Flexible Work Opportunities: Keeping Employees Happy

May 5th, 2017

To keep your company in motion, you need to attract and retain top talent. And to attract top talent, you have to be willing and able to offer the perks and benefits that talented employees want. Of course your salary offers will need to be competitive, but how can you move beyond salary? And how can you choose offerings that appeal to the types of employees you’re looking for?

Driven, brilliant, focused and self-sacrificing employees often have one trait in common: they have busy lives. Their attention is typically pulled in multiple directions by personal passions, family obligations, an interest in lifelong learning, and a desire for growth. So the best way to keep such people or you team can often be expressed in one word: flexibility. Keep these considerations in mind.

Let them manage their schedules.

Nothing irritates a passionate, high-achieving person more than being tied to a desk for no apparent reason. If your employee has no meetings scheduled at the moment but needs to remain in the office despite pressing obligations elsewhere, this can wear away at her patience with the company and increase her desire to work somewhere else. She’s an adult; you can trust her to leave the office for a dentist appointment and still complete her work on time.

Remote work typically means more work.

Despite what some inexperienced managers believe, allowing employees to work remotely can actually increase their output and productivity. Talented employees tend to overproduce, not underproduce, in the absence of oversight, so turn them loose and let them figure out what needs to be done and when.

Rigidity limits problem solving.

If you require a talented employee to work in only one place, in only one way, under strict supervision and within the limits of a rigid set of policies and procedures, you may reduce the potential for mistakes (sort of). But you’ll also reduce the kind of growth and learning that can result from mistakes and risk. Encourage positive outcomes, but demonstrate flexibility when it comes to how the work gets done and where it happens.

Trust begets trust.

Allowing your employees to work off site or manage their own schedules (or both) can demonstrate trust and respect. This can become a symbolic gesture that may result in immeasurable benefits for your organization. When employees and managers work in an environment of trust, they can stop looking at each other and start looking in the same direction.

For more on how to provide talented workers with the leeway, respect, and flexibility that can help them thrive, contact the Cleveland County management experts at PSU.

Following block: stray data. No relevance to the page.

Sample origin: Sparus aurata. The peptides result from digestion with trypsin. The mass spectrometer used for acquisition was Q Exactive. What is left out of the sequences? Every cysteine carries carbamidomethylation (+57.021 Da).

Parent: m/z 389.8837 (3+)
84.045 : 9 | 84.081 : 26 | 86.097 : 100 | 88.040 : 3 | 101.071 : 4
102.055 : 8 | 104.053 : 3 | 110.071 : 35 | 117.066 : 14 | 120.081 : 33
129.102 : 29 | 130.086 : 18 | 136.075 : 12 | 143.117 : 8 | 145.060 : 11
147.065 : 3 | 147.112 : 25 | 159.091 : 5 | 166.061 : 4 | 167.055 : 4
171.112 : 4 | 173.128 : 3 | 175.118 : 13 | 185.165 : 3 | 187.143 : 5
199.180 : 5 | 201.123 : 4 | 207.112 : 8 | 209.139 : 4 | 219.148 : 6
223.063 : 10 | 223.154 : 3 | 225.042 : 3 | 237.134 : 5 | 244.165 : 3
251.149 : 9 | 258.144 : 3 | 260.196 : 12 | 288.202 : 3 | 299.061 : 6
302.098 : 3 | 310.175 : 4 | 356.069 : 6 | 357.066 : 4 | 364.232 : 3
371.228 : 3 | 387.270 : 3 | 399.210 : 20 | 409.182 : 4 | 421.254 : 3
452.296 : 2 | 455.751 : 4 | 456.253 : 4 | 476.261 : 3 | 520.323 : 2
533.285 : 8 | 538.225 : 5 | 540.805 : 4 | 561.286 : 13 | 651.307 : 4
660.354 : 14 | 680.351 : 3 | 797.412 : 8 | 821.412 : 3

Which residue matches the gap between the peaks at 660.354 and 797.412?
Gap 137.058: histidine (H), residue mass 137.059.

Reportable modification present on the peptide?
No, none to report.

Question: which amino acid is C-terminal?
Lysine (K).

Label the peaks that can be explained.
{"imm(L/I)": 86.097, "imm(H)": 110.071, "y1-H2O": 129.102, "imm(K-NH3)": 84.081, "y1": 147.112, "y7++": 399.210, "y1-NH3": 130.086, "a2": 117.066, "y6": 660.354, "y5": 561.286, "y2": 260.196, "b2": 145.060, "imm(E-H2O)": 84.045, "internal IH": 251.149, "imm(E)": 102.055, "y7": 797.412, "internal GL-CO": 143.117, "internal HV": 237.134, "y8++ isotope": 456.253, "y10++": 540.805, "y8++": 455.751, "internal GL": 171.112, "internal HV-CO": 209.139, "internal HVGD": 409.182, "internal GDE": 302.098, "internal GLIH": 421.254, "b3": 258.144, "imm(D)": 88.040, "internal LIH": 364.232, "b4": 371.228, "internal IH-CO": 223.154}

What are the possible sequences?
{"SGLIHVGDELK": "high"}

Is It OK to Leave Without Giving Two Weeks’ Notice?

February 26th, 2016

You finally landing the job you’ve been looking for, and you couldn’t be more excited. Your new employers can offer everything your current company can’t—or won’t. They’re an innovative, functional, respectful organization and you know that once you make this transition, you’re never going to look back. In fact, you can’t get out of here fast enough and you plan to take nothing with you—only fading memories of poor treatment and absurdly low pay.

So if you know that the new job is locked down, and you have no interest in the old job, why not just leave now? Why not walk out into the sun and enjoy some free time before your start date? Or even offer to start tomorrow? You may be tempted to leave your old company without providing two weeks notice, but it’s a good idea to avoid that temptation. Here’s why.

Two weeks notice is a professional courtesy.

No matter how poorly you were treated by your boss or how little you were paid by the company, take the high road. You have nothing to lose by walking out the door with your classy reputation intact and your head held high. And there’s a strong chance that these last two weeks will define how you’re remembered here, no matter what else you’ve done during your entire tenure. If you give notice, you’ll leave a trail of glory behind. If you don’t, you’ll leave bad blood.

This will be part of your file.

Some companies are so serious about this courtesy that they actually keep records that can last for decades. If you ever apply here again or if a future employer calls for a reference, the company will respond by checking the records. If you gave notice, you’ll get a glowing review. If you didn’t, you won’t. And you may be added to a “do not hire” list.

Giving notice means you care.

If you don’t resent your employer—you actually like this place and the people who work here—giving two week’s notice can make their jobs much easier. This allows them the time they need to find and hire your replacement. They might bring this person onboard within your two-week period, which means you can participate in the training process and facilitate a smooth transition for everyone.

Two weeks will cost you nothing.

There’s nothing wrong with spending two more weeks in this place if giving notice can provide a serious boost to your career arc and strengthen your professional network. Plan for the long term. Meanwhile, your professional attitude can help you make a strong impression with your new employer.
For more on how to leave your old company and start your new job in style, reach out to the Forest City staffing and job search experts at PSU.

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